Eleven students from the District's Banneker High School arrived at the Supreme Court last October, eager to witness one of the few high court processes open to the public: oral arguments.

The students were enrolled in a constitutional law class as part of the Marshall-Brennan Constitutional Literacy Project sponsored by American University's Washington College of Law. The case they heard that day was Castro v. United States, which involved a federal inmate serving a drug sentence who was trying to win the right to a new trial.

The students' real object of interest that day was Clarence Thomas. Months earlier, he visited their school in an appearance broadcast by C-SPAN. After finishing his formal talk, and after the television cameras left the school, Thomas lingered for an hour and a half chatting with students, posing for photos and shaking hands.

The Thomas they saw at oral argument did not resemble the engaged and garrulous justice who had come to their school. While other justices vigorously asked questions and probed the case being made by the attorneys appearing before them, Thomas didn't speak. He didn't ask questions. The most he did was whisper to Justice Stephen G. Breyer, who sits to his left. Or rock in his chair. Or lean back to stare at the ceiling.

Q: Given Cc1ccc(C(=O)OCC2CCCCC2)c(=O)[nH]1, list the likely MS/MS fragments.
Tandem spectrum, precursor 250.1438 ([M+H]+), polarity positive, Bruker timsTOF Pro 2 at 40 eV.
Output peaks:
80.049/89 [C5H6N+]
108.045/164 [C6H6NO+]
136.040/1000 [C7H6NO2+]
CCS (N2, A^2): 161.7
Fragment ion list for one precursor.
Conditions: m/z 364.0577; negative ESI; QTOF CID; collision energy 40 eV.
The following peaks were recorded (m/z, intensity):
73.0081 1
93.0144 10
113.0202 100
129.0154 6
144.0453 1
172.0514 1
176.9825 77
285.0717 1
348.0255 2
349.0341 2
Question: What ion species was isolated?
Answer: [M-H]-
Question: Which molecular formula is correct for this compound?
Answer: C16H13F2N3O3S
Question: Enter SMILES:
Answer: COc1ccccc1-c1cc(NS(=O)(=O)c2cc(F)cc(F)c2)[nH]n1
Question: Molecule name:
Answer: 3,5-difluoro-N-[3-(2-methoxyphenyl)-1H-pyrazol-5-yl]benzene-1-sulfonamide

"I thought he was meditating," said Ayotunde Akinola, then a senior. Thomas's body movements became a point of fascination for the students.

"He kind of took the attention, even though he didn't mean to, because you're trying to figure out what he was doing," said Parris Bourne, also a senior at the time. "Was he sleeping?"

A few students were willing to give Thomas the benefit of the doubt. "What if he feels he understands everything?" suggested then-senior Crystal Kemp, who plans to be a corporate lawyer.

Even former Thomas clerks and colleagues are perplexed by the justice's reticence at oral argument. Antonin Scalia, one of the court's most active questioners, believes Thomas is only hurting himself. Scalia once told Thomas that his silence made it "too easy" for his critics, according to a source with direct knowledge of what was said.

Some court watchers have said that there is too much interruption of attorneys during arguments and wish for a return to the years when the justices asked fewer questions.

Thomas has given multiple explanations for his near-silence. "I have been criticized a lot for not talking a lot from the bench," Thomas said in a 1994 speech at the Jesse Helms Center in Wingate, N.C. "But if I wanted to talk a lot, I would be on the other side of the bench."

In a talk before students at the court several years ago, Thomas said he developed the habit of listening while a teenager. As the only black student at his high school, he was self-conscious about his "Geechee" dialect, which is common to the coastal Georgia region where he was raised.

Today, that dialect is a distant relic for Thomas. When he chooses to speak, his clear, commanding baritone is unmistakable.